Like every other estate agent (along with almost all London home owners) we think the mansion tax proposed by Labour Party Ed Miliband during his conference a couple of weeks ago is a terrible idea.
Labour has pledged to bring in a new levy on homes worth more than £2m if it wins power at the next general election. Not only is the policy playing to the lowest common denominator – the idea that somehow more punitive taxes on the asset rich will solve all of our economic problems, the details are also pretty sketchy. For example, the levy is estimated to make between £1.7bn and £2bn a year, yet experts have predicted that the amount will fall short. This raises concerns that, like inheritance tax and stamp duty, the levy will end up pulling more and more people into the net.
Here are some reasons why we think the mansion tax is a bad policy.
1. The only people to benefit will be tax lawyers
Heard of the marquis who blew up his castle in the French city of Poitiers in 1955 rather than face punitive taxes? Or what about the practice of blocking out of windows to avoid the window tax in the late 17th century? People respond to incentives and the mansion tax will be no different. There will be many a lawyer rubbing his/her hands together with glee, thinking up creative ways to avoid the levy. It’s unlikely the National Trust would be subject to the tax along with other charitable institutions, so don’t be surprised to see an array of new property-owning ‘charities’ emerging! There could also be moves made by families owning large properties to divide them up into flats, with all of them valued at less than £2m. So then you’d have a bizarre situation where someone with a flat in prime London may be subject to the levy, yet the owner of three flats outside London all worth £1m may not have to pay.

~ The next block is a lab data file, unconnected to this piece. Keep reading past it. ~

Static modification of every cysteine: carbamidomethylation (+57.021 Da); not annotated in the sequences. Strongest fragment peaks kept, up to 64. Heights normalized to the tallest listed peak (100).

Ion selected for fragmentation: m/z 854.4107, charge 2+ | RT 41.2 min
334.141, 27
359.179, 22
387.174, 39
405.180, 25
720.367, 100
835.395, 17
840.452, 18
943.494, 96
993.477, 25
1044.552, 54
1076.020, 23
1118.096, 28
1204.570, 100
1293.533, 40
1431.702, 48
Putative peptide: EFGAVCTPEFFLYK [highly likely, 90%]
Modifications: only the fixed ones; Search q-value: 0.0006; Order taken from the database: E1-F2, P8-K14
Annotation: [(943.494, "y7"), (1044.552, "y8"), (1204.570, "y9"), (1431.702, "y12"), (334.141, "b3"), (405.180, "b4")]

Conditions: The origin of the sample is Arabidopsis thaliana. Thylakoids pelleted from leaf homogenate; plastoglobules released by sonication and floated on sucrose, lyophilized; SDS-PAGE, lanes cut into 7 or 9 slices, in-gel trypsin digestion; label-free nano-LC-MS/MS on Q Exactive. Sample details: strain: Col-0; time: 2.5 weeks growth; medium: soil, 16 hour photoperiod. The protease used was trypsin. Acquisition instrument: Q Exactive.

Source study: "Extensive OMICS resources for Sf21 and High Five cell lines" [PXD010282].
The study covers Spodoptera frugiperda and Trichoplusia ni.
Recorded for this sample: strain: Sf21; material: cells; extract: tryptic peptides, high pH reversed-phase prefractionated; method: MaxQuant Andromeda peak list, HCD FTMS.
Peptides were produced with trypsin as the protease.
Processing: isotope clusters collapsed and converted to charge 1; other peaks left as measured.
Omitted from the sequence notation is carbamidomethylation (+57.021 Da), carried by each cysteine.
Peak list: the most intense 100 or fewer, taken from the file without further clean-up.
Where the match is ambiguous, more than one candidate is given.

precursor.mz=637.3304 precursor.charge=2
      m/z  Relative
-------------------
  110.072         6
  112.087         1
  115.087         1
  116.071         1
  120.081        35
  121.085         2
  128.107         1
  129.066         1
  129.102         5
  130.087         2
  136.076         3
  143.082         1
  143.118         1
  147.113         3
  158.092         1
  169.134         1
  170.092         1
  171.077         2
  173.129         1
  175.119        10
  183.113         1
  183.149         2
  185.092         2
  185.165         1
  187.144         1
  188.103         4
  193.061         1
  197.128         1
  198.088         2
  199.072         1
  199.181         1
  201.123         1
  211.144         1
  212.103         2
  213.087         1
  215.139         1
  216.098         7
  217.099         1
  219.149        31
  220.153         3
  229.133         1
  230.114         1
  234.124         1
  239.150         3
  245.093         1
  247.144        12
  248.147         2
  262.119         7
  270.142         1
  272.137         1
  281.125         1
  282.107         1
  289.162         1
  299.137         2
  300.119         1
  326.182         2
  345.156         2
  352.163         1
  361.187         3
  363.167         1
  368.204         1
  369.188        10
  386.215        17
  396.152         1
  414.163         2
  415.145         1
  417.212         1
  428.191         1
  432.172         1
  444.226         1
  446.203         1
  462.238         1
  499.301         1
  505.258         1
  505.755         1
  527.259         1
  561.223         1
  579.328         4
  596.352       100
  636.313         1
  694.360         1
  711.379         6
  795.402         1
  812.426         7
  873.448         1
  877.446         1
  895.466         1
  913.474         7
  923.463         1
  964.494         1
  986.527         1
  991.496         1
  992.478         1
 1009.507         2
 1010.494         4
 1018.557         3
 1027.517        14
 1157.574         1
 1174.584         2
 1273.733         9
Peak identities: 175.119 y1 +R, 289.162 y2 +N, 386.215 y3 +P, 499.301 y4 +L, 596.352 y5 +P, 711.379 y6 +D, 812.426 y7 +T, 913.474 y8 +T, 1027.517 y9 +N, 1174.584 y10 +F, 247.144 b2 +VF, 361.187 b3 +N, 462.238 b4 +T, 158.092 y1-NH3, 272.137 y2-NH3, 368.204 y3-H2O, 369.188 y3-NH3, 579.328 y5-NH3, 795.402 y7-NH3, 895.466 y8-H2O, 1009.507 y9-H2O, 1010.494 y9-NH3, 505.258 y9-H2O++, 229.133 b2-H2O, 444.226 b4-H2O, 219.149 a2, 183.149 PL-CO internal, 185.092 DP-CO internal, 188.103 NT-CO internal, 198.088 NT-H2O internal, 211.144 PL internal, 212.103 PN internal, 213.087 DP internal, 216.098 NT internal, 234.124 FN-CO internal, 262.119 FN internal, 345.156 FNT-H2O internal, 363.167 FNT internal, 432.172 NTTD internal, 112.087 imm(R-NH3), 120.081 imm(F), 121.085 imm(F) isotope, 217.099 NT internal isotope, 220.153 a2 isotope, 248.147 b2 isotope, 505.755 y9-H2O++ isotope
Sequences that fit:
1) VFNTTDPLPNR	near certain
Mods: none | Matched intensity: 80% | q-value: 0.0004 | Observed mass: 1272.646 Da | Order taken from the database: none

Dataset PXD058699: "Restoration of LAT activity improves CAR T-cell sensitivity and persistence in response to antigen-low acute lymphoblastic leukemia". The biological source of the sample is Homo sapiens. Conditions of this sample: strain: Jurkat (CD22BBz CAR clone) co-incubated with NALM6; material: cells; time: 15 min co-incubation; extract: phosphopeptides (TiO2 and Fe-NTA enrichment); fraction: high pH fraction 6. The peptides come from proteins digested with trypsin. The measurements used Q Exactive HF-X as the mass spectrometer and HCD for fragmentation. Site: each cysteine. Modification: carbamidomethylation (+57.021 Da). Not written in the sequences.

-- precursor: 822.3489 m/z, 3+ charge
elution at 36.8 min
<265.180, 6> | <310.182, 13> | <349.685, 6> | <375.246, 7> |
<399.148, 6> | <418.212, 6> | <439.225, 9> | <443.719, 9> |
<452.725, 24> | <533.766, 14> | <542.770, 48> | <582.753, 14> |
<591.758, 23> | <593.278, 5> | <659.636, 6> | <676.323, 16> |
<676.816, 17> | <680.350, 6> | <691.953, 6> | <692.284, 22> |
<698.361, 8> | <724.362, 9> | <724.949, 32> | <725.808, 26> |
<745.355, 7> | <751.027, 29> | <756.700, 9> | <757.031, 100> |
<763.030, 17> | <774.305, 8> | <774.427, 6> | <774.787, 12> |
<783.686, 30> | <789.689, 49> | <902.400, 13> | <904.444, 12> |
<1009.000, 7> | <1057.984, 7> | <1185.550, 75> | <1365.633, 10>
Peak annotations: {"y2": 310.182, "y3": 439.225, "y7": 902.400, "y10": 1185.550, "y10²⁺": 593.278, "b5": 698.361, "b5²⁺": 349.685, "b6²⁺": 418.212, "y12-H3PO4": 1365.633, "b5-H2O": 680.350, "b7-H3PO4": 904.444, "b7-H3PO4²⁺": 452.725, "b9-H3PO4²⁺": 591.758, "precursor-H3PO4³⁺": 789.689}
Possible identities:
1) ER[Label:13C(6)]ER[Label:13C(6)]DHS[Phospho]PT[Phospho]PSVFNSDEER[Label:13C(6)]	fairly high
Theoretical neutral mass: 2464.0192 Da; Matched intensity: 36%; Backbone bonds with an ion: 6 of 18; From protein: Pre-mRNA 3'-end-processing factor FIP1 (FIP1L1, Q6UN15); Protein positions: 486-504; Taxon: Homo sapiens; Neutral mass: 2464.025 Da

2. Tribunal overload
Valuing property is not as easy as it sounds. How much one person is willing to pay for a home, differs from the amount another may offer. How would the taxman or a government surveyor work out how much said property is worth? And who would be right? The tribunals would be full up with those whom own properties on the threshold contesting the amount these properties are worth. And all of these tribunals would cost money and time – potentially outstripping the amount the tax raises in the first place.
3. The questions of ‘fairness’
Ed Miliband has talked a lot about how fair this tax would be, due to the fact that there are a lot of younger people who are unable to afford homes. Not only this, but the NHS is viewed as a national treasure and the idea of investing the money raised into this feted institution is bound to be seen by some people as a positive thing. However, there’s also the question as to how equitable this tax would be if those with relatively modest incomes yet with expensive houses would be forced to sell up. Many people who purchased their homes in the 1980s and 90s will have seen an enormous increase in the value of their property yet not necessarily in their incomes. In fact, some of these people will likely be pensioners. Although the details aren’t clear yet, it’s been hinted that those who couldn’t afford the tax would see it rolled over until the property is sold later. In other words, extra inheritance tax. As well as this, the tax could end up forcing less rich people out in their homes, which would then be purchased by those who have more money and who can afford to pay annually. This hardly denotes fairness.
4. Top of Form
The mansion tax is not a logical policy and history shows such taxes end up backfiring. However, it’s not time to panic yet. Some backbench Labour MPs (concerned, no doubt, about their own ‘mansions’) are asking pertinent questions as to how the policy would work. We can only hope that this idea will be abandoned when it comes to light as to how little the tax would raise in revenue.